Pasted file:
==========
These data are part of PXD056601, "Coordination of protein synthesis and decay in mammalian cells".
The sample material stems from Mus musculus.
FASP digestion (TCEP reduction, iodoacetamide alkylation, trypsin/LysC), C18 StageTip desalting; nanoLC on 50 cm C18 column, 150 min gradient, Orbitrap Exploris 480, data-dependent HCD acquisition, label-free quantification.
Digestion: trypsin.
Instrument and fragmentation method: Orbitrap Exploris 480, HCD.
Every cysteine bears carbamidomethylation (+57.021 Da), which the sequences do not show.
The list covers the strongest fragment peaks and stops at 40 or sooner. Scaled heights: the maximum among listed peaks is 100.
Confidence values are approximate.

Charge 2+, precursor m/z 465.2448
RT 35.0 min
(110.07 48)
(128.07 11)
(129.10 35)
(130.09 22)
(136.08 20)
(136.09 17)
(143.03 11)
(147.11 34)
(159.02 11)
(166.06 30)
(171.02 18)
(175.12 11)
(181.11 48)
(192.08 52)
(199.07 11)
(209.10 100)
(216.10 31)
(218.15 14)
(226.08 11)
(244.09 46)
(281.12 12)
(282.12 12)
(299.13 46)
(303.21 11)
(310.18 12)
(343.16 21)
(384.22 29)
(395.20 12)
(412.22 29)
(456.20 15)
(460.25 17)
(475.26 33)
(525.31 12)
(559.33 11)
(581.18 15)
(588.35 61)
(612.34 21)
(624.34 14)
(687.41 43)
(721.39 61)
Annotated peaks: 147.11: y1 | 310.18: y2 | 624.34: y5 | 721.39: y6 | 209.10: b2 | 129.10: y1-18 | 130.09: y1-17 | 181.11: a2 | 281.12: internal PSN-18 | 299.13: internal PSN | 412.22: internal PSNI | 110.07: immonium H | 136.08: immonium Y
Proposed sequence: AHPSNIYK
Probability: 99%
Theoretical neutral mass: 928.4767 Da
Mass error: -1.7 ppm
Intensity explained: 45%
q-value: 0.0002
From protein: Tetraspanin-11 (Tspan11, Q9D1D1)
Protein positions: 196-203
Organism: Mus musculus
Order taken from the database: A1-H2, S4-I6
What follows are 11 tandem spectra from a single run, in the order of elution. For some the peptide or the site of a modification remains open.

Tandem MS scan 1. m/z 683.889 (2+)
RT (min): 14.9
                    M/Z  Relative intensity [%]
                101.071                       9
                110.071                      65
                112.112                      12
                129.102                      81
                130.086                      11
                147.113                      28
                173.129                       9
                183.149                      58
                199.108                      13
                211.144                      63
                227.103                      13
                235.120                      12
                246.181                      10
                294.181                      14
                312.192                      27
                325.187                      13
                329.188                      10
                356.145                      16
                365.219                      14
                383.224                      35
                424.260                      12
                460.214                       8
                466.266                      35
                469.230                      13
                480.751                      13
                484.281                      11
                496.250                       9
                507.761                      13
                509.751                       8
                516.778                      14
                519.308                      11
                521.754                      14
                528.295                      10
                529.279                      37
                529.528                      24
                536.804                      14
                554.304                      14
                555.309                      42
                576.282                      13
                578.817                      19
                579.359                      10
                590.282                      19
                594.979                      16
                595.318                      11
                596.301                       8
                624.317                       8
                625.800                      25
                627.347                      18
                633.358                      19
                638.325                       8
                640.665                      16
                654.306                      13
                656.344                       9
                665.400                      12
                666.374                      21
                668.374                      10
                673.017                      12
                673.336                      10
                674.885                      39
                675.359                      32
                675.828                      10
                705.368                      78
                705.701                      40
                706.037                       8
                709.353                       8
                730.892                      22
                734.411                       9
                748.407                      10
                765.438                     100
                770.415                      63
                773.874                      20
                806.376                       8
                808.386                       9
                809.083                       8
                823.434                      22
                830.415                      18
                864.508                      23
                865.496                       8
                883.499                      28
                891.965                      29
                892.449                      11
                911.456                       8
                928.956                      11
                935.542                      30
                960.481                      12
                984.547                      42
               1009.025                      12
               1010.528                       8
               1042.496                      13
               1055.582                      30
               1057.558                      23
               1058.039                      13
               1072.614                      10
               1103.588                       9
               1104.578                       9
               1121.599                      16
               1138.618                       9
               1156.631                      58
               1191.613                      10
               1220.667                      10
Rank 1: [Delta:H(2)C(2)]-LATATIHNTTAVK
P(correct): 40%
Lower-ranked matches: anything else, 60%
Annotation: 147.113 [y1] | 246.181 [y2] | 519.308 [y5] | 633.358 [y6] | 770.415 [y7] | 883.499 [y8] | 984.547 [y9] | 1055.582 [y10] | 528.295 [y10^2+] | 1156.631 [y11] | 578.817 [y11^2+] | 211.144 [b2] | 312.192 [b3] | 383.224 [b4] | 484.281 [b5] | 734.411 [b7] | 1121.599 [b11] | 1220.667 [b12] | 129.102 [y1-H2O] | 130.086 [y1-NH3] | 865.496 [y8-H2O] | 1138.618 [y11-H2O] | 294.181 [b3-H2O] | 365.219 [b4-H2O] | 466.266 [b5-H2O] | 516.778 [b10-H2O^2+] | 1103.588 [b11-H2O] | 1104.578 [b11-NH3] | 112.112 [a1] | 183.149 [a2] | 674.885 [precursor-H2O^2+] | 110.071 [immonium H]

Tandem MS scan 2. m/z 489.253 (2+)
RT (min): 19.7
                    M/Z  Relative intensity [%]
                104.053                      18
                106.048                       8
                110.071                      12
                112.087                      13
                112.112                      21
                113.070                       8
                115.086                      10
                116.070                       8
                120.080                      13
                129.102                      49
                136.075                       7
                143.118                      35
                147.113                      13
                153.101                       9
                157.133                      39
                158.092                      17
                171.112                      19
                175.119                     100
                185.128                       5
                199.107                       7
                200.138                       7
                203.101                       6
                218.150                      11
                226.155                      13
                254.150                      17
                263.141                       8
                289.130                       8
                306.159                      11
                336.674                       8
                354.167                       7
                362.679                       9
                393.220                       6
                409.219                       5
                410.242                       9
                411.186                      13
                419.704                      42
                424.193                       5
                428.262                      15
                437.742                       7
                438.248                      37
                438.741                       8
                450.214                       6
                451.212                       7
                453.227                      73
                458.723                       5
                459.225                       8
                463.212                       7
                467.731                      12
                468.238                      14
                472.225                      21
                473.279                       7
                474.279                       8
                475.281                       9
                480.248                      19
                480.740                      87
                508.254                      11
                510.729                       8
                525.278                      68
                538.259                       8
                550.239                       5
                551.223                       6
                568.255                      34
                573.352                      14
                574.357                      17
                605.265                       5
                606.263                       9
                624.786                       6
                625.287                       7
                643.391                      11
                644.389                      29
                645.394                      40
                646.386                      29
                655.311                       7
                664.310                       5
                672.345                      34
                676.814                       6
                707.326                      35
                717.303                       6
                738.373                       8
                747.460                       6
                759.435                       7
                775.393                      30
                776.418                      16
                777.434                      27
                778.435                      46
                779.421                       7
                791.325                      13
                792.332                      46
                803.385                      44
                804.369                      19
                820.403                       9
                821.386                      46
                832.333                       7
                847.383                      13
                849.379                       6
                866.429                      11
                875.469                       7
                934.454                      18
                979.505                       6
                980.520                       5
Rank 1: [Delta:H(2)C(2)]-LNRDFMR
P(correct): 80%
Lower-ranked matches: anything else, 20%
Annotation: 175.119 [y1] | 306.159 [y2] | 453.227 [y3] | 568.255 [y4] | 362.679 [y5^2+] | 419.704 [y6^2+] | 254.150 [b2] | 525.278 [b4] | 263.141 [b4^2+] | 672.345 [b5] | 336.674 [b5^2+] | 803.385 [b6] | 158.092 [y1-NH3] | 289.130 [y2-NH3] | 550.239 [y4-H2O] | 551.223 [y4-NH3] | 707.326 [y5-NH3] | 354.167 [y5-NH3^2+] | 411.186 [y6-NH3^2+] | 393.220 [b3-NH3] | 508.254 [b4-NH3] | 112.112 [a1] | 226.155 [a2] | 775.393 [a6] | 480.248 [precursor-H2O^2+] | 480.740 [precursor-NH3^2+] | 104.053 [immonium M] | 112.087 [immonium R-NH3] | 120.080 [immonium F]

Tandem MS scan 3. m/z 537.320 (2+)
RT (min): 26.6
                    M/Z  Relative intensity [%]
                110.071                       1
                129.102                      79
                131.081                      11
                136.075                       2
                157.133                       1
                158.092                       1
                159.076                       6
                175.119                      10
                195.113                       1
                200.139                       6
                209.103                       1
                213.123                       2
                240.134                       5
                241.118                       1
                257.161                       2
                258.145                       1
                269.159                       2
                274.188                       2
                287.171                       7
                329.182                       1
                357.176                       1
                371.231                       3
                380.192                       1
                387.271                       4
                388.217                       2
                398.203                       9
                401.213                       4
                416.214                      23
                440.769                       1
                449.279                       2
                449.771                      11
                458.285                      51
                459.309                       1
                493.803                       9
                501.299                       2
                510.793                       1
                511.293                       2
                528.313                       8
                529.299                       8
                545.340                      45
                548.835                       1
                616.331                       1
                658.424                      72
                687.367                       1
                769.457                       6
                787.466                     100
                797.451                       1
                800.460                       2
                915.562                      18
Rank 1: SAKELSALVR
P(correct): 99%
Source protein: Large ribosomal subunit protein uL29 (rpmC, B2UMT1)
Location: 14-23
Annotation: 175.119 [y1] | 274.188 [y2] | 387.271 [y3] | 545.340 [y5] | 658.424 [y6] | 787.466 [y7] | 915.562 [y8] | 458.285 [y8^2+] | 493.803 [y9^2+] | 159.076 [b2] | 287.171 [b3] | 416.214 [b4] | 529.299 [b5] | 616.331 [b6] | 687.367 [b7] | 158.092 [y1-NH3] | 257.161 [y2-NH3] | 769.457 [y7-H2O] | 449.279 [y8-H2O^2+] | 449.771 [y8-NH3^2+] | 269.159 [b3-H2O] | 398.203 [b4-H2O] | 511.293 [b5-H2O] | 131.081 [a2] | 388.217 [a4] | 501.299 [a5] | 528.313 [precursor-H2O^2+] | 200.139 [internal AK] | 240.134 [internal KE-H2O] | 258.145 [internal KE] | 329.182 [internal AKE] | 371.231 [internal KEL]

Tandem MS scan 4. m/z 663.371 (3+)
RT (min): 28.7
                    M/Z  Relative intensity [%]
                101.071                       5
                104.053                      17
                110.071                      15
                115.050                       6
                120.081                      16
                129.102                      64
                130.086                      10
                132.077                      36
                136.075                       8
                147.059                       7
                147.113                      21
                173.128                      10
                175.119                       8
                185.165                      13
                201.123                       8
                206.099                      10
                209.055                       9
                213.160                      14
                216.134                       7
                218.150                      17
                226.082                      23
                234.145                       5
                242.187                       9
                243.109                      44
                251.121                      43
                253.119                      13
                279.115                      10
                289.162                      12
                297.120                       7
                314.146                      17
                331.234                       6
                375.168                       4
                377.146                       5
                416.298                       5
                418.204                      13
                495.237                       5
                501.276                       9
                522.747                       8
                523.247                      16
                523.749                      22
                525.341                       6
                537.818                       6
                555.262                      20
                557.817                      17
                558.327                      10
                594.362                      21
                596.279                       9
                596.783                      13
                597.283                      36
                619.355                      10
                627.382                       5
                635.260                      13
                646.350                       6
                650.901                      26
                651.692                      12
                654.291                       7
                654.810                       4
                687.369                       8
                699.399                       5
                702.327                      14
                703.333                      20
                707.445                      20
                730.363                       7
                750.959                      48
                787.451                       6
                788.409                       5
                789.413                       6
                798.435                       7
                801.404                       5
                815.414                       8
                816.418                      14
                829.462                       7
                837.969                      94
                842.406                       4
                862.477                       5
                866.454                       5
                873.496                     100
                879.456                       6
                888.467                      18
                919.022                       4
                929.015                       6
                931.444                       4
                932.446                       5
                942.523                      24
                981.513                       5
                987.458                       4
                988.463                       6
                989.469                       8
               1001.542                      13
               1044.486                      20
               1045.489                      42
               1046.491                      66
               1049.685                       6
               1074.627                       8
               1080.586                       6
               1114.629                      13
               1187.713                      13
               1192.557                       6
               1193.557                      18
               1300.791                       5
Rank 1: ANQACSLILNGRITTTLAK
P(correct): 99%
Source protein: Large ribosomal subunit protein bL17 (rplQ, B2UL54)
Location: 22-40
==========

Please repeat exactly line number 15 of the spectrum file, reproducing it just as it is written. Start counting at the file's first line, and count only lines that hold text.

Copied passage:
(136.08 20)